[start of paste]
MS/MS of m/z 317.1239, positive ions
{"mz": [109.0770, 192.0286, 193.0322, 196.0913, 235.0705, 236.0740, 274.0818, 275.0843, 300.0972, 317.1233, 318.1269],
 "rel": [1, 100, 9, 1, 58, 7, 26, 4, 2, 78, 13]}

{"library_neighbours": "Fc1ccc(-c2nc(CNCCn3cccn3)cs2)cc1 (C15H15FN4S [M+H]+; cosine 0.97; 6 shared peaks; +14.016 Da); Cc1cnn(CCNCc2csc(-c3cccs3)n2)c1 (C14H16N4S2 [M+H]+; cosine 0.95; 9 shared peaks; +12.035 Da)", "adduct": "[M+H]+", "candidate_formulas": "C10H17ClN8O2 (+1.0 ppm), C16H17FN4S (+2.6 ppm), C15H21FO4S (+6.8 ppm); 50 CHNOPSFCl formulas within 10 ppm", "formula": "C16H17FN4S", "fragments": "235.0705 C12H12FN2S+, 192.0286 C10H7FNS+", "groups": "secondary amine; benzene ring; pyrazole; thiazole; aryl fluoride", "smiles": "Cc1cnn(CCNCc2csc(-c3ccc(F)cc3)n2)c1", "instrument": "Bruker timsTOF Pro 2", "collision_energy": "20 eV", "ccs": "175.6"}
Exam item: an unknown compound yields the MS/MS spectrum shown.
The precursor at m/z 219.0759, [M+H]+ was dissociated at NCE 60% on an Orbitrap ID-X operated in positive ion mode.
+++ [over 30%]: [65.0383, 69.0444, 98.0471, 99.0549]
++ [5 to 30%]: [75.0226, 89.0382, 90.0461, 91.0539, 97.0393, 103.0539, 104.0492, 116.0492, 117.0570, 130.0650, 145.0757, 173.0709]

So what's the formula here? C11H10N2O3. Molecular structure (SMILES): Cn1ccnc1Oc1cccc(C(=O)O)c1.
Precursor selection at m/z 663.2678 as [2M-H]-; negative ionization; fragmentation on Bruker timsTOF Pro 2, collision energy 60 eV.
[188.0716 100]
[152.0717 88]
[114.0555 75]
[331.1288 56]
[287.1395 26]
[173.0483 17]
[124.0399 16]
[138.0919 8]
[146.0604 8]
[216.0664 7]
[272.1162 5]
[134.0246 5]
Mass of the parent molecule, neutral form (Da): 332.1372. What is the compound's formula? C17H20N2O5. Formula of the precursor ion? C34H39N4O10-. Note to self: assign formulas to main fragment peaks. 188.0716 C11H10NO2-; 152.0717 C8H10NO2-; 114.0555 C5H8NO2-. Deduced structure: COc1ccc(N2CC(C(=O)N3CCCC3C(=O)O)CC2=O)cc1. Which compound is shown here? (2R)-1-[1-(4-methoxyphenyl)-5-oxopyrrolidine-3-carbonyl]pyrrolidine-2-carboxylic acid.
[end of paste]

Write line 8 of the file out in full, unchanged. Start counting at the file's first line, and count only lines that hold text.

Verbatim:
++ [5 to 30%]: [75.0226, 89.0382, 90.0461, 91.0539, 97.0393, 103.0539, 104.0492, 116.0492, 117.0570, 130.0650, 145.0757, 173.0709]